Watershed Management
Integrating Participatory Learning and
Adaptive Management for Sustainable
Vicente L. Lopes
University of Arizona
Crisis in Resource
Management Science
• Management practices are universal and are independent
of social context.
• New technologies better that those from the past and
represent “progress.”
• Erosion occurs because farmers are poor managers of
soil and water resources.
These views are deeply imbedded in the Western worldview
as developed in Europe in the 17th century.
The Western Worldview
• A mechanistic view of the natural world, based primarily
on Descartes’ philosophy, Bacon’s scientific method and
Newton’s mathematics (= Newtonian Worldview).
• It says that complex phenomena can be studied and
controlled by reducing them to their basic building
blocks (= Reductionism).
• Reductionism ultimately extends to humans, with
humans as agents obeying mechanistic laws.
How has the Newtonian Worldview
affected Resource Management?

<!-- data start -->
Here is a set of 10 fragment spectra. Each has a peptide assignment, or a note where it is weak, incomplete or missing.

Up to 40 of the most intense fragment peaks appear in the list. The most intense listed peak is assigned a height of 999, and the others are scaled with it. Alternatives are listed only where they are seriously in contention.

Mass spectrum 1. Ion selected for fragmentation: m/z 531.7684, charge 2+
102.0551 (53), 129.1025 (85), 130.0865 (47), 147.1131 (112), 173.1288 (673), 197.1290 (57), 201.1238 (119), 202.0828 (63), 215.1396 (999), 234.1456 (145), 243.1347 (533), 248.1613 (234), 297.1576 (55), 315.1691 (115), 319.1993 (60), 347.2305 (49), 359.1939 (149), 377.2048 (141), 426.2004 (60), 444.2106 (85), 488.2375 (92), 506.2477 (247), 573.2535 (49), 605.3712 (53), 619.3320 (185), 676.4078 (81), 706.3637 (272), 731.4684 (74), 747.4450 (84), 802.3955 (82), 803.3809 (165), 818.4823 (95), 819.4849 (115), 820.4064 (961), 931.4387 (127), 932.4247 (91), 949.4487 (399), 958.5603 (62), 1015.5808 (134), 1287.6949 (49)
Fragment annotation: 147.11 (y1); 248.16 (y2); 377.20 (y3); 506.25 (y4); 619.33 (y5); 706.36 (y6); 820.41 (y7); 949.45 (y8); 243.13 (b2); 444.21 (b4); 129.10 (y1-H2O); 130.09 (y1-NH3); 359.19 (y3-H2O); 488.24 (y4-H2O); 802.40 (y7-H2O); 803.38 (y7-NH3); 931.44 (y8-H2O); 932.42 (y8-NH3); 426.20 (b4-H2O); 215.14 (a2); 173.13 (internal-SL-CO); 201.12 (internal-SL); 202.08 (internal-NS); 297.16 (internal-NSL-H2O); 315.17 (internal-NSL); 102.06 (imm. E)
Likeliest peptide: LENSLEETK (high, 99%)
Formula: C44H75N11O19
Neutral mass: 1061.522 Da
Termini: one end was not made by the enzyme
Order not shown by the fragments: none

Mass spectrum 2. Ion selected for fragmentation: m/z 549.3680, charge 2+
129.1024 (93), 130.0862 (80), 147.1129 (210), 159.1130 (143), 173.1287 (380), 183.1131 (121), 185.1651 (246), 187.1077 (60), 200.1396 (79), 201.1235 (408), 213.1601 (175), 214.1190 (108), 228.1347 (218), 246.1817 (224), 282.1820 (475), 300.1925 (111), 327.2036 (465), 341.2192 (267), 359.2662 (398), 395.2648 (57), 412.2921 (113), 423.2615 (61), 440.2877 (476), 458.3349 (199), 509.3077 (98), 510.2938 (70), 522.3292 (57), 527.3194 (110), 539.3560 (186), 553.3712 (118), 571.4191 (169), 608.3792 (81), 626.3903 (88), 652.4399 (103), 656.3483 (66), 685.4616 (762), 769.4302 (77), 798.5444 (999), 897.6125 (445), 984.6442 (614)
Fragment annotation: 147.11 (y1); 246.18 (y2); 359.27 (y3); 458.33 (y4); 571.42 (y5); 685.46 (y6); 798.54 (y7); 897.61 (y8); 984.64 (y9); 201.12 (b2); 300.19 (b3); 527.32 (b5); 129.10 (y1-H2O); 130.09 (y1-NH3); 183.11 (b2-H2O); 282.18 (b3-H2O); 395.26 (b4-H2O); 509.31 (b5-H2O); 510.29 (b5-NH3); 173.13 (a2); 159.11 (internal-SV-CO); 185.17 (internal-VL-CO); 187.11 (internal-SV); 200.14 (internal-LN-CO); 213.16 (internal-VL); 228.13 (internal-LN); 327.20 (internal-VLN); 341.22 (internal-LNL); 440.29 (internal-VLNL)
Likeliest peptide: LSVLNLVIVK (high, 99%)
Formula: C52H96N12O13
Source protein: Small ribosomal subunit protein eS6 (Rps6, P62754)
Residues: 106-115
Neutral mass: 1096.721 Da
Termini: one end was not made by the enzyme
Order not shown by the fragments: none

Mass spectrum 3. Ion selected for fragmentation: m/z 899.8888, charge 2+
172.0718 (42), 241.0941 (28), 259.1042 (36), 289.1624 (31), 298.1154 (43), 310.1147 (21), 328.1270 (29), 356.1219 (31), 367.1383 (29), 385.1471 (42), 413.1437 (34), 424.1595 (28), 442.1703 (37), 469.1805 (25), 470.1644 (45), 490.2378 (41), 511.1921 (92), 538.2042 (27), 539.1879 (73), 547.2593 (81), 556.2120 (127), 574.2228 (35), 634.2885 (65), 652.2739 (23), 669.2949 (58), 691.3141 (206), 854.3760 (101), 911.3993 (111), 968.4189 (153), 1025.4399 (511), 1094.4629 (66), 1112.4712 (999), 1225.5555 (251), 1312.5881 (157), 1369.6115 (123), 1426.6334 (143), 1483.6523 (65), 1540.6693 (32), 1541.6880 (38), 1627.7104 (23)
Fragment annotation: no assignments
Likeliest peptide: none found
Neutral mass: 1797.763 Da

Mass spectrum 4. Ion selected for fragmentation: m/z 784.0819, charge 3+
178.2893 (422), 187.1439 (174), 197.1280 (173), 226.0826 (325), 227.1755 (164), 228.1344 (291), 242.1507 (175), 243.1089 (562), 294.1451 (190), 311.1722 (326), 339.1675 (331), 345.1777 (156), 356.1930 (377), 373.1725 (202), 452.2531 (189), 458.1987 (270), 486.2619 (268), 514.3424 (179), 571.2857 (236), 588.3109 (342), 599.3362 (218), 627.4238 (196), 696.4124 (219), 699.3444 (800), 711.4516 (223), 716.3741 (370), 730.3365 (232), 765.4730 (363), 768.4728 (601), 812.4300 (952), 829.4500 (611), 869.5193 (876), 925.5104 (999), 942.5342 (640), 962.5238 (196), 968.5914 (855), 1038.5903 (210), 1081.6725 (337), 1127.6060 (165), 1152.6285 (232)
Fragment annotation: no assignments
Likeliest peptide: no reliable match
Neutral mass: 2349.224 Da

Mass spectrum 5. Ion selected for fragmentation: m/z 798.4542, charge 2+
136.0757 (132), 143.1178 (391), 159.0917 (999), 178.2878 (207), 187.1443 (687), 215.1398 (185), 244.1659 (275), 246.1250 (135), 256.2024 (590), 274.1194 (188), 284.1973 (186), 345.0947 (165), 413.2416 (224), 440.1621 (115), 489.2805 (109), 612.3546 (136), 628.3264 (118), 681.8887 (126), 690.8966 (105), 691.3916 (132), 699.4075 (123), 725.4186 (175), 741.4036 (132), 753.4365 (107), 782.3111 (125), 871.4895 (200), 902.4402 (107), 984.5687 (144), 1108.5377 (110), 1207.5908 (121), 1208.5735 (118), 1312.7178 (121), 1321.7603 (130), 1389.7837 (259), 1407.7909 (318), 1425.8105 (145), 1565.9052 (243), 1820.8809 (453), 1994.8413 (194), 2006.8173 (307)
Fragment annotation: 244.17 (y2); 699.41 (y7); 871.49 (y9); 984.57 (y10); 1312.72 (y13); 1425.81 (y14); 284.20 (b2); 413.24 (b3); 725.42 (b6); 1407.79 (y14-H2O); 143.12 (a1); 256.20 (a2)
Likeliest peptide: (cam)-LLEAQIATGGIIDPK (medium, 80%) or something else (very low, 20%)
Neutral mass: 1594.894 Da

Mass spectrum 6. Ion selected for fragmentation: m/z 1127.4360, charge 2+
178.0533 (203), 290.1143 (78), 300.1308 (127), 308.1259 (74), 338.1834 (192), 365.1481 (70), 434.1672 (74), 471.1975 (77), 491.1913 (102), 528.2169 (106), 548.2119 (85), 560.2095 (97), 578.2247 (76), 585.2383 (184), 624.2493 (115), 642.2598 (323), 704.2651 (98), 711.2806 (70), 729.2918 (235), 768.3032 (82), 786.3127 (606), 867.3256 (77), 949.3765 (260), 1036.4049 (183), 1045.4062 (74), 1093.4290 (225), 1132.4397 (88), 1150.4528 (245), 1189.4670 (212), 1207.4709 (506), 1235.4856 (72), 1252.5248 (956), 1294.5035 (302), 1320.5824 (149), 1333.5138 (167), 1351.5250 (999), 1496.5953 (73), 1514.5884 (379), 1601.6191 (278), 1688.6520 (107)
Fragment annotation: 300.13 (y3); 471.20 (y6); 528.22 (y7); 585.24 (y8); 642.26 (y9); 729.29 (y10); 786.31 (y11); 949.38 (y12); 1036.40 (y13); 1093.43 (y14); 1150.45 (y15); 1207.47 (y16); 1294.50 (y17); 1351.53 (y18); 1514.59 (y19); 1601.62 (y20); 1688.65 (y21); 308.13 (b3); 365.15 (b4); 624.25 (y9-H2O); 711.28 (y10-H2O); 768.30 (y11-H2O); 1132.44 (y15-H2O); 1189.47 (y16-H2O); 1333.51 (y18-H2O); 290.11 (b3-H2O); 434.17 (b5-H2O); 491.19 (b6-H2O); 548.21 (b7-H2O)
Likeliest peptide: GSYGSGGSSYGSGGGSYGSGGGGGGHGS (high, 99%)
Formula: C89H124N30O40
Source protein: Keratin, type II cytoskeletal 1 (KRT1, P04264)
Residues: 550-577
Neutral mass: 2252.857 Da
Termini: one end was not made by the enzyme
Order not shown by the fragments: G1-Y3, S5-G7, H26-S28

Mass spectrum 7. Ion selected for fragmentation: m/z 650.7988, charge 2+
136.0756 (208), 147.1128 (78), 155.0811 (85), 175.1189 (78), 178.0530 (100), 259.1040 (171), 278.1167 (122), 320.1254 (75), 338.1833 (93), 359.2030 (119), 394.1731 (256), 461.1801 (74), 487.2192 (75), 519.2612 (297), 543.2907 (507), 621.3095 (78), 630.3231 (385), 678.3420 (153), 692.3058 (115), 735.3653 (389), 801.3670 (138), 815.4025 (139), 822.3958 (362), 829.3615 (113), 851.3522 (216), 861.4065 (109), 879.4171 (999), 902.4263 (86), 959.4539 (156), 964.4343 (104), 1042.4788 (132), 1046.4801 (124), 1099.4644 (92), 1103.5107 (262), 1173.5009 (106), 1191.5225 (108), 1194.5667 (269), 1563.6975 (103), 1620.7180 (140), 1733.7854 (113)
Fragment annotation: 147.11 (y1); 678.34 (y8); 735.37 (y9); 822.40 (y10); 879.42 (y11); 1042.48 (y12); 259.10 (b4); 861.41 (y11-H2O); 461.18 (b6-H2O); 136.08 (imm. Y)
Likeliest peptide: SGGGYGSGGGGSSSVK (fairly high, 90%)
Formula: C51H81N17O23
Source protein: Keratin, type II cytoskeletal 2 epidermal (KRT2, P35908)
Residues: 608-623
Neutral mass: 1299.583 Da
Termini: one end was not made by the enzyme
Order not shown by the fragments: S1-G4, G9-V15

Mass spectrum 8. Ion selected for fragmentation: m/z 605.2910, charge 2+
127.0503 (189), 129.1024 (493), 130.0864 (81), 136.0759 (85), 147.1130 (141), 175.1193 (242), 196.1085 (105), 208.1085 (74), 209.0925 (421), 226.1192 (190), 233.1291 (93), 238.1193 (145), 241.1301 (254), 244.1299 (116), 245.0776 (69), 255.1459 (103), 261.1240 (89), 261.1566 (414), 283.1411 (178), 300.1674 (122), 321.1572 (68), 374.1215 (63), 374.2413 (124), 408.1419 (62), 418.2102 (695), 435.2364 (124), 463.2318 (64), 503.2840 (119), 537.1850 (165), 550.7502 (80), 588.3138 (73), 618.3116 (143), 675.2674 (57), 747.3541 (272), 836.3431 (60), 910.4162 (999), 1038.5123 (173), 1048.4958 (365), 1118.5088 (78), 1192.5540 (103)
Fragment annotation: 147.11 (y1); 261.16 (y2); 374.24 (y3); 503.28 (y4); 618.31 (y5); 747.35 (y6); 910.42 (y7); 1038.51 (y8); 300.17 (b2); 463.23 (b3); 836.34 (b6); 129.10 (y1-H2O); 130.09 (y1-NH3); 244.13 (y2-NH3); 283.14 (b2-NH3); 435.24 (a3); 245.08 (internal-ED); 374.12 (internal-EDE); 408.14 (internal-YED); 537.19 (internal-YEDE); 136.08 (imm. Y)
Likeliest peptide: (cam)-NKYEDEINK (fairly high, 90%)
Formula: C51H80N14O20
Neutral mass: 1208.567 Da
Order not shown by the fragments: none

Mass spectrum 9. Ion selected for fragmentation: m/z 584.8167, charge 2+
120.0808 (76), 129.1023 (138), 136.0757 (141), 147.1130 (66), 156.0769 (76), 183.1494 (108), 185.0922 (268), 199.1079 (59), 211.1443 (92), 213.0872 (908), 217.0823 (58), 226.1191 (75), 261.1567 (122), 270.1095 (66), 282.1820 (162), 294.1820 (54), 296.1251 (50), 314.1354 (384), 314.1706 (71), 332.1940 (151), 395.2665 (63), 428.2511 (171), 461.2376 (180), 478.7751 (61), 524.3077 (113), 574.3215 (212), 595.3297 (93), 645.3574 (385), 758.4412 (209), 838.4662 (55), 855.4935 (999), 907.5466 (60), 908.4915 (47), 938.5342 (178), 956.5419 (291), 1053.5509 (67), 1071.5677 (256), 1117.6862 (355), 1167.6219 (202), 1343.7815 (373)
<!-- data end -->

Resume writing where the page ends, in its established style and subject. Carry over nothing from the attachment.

• Management approaches presume that knowledge is
sufficient; that consequences of policy implementation
are predictable.
• Resources thought to be valuable only to the extent
that they create wealth (= Utilitarianism).
• A belief in unlimited material progress through
economic growth and technological progress.
How has the Newtonian Worldview
failed Resource Management?
• The new science divorced users from management:
• Stakeholders not involved in analysis and
• Management strategies based on land capability
rather than on the capacities and needs of people.
• Management strategies based on partial perspectives of
scientific disciplines; lack of a framework for integration.
The Purpose of the Seminar
To introduce a framework for resource management that
overcomes disconnects due to reductionist constructs. It
involves rethinking resource management science
• in a world of uncertainty and surprise using systems
approaches and adaptive management.
• by focusing on participatory learning and dialectic decision
Collaborative Resource Management
- Learning by Doing -
• Is an adaptive process;
• Founded on constructivism (as opposed to reductionism);
• Based on systems approaches;
• Acknowledges participatory learning;